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Monday, 29 August 2016

Devil’s Porridge: the munitionettes who risked their lives to make it

My new murder mystery book, Devil’s Porridge, involves munitionettes who mixed the volatile substance known as Devil’s Porridge So, following on from my previous post about the munitions factory where they worked, I thought I might share with you some of my research into the women who produced the ammunition which helped to win the First World War.
Gretna munitions factory was a massive place which employed something like 30,000 workers, many of whom were the women and girls the newspapers had nicknamed munitionettes. These munitionettes risked their health and their lives in the munitions factories during the Great War, although no recognition was given to them at this time.
Cordite Section Mossband
HM Factory Gretna was established to produce Cordite RDB a propellant required for the manufacture of bombs. The end result, the cordite, was produced at the Mossband end of the factory site and resembled spaghetti. However, my novel, Devil’s Porridge, focuses on the opposite end of the site at Eastriggs where the devil’s porridge was mixed. This was the paste that was used to make the cordite.
Devil’s porridge was the name given to the paste which the munitionettes kneaded and mixed with their bare hands as if they were making a massive loaf of bread. The mixture they were kneading, in the large lead tubs, was gun-cotton and nitroglycerine, a highly explosive substance.
The name ‘devil’s porridge’ was coined by Arthur Conan Doyle, in an article, he wrote for the Annandale Observer, published in December 1916. He said: “The nitroglycerine on the one side and the gun-cotton on the other are kneaded together into a sort of devil’s porridge. The least generation of heat may cause an explosion. Those smiling khaki-clad girls who are swirling the stuff round in their hands would be blown to atoms in an instant if very small changes occur. The girls smile and stir their ‘devil’s’ porridge, but it is a narrow margin between life and death.”
Not only did the munitionettes risk their lives mixing the devil’s porridge, they also risked their health. Fumes from the acids they used affected their breathing and caused their hair and teeth to fall out, although I think there was less risk of their skin turning yellow which was caused when munitionettes worked with TNT (trinitrotoluene) and led to them being called ‘canary girls’. As far as I can tell, HM Factory did not work with TNT.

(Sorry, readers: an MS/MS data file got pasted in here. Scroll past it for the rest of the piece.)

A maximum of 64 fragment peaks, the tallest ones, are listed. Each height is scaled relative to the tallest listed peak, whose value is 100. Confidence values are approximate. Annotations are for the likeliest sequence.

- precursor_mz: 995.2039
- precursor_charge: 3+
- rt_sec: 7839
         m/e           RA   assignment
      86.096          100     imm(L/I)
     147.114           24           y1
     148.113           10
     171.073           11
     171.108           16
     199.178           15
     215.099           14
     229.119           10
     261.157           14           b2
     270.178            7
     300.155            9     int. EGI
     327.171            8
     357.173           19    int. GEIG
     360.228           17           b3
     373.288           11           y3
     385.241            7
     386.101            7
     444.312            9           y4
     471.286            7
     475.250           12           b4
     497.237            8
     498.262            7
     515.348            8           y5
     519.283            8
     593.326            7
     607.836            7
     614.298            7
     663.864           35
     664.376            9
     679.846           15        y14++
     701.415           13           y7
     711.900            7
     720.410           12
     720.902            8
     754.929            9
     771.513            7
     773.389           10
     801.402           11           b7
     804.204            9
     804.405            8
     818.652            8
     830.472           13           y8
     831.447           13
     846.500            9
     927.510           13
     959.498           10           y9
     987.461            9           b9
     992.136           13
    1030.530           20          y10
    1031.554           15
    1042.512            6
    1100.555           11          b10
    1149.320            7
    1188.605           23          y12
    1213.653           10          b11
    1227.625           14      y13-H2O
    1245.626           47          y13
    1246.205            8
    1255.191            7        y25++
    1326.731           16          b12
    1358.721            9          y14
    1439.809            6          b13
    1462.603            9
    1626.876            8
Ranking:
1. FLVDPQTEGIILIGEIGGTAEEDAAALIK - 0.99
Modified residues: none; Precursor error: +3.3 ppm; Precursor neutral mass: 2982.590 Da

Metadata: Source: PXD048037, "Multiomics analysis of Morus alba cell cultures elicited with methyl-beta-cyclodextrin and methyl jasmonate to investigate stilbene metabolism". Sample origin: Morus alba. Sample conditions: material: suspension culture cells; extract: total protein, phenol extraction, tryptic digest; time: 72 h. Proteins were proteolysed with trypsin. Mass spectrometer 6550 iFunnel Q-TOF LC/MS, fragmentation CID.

Some quotes from munitionettes:
“I remember once a girl was killed in the factory, up at Broomhills, the acid point. They said dirt had gotten into the gun-cotton and that was what caused it.”
“The acid plant was a nasty place. Whiffs of acid would keep coming over every now and again, and use to fairly take your breath away. My gums were all poisoned with the acid and I had to have all my teeth taken out.”
“We worked in three shifts and we went to work in trains with wooden seats. We changed into overalls and hats to cover all our hair and shoes that must not touch the ground outside where we worked.”
Munitionettes going into the railway station on their way to work
The munitionettes came from all levels of society and from all over the country, to work at Gretna Munitions factory, and afterwards, they returned to their previous lives because there was no longer a role for them in peacetime Britain. Their contribution to the war effort was soon forgotten and it is for this reason I have dedicated my new novel, Devil’s Porridge, to their memory.
Most of the action in Devil’s Porridge, takes place in Gretna township, one of the new towns built to service the factory workers, and in a mixing station at the Eastriggs end of the site, hence the name, Devil’s Porridge. I have incorporated munitionettes, Irish navvies, the women police who patrolled the factory, and I’ve thrown in a German spy for good measure. Naturally the sabotage, assassination, and murder elements of the plot are solely fictional, but quite a lot of factual information has been woven in, and I hope you won’t see the join between fact and fiction.
My next post will cover the two new townships, Gretna and Eastriggs. Following that I will do a post covering the involvement of the newly formed Women’s Police Service, and the ‘lady police’, at Gretna Munitions Factory.
Chris Longmuir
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Rosemary Gemmell said...

How fascinating, Chris - and it sounds horrific work! Look forward to reading Devil's Porridge eventually.

Chris Longmuir said...

I know, the research was fascinating, and I'm getting very good feedback from readers who have read Devil's Porridge. Some of them are saying it's my best book so far, although the other books are good as well.

Rae Cowie said...

Such an interesting post, Chris, highlighting a subject a knew nothing about. Looking forward to finding out more when reading Devil's Porridge.

Chris Longmuir said...

Thanks Rae. I hope you enjoy the book.